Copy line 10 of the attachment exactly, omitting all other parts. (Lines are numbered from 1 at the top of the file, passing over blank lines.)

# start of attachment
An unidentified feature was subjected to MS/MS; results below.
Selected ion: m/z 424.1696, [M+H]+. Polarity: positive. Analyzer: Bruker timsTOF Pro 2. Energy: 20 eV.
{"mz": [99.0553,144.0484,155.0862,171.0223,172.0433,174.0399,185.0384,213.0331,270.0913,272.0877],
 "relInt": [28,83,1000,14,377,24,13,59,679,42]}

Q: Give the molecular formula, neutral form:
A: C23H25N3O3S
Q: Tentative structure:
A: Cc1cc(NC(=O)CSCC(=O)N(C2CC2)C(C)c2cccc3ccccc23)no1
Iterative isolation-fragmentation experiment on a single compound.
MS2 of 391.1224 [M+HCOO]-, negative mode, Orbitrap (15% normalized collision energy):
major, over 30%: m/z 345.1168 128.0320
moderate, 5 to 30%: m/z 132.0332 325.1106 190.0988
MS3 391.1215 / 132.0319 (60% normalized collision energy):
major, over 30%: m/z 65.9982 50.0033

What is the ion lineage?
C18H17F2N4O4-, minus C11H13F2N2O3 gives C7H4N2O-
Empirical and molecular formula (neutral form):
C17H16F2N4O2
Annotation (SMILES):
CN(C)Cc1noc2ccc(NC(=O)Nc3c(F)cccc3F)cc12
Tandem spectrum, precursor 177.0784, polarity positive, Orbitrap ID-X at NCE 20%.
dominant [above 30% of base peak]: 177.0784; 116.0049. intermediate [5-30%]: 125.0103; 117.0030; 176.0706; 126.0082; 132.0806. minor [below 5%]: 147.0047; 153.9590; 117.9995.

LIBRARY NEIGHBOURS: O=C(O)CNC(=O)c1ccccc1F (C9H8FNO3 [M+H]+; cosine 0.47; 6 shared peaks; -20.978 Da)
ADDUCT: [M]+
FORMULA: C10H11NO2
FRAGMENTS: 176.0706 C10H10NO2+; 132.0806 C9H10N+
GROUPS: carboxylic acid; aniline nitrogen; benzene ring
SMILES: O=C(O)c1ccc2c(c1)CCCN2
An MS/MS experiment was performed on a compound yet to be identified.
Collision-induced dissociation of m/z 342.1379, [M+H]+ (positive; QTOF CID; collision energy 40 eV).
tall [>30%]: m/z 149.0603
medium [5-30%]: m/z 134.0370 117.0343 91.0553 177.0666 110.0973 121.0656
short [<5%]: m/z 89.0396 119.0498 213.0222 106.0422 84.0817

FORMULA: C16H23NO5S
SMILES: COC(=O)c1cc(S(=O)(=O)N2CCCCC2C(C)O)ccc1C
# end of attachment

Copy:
MS2 of 391.1224 [M+HCOO]-, negative mode, Orbitrap (15% normalized collision energy):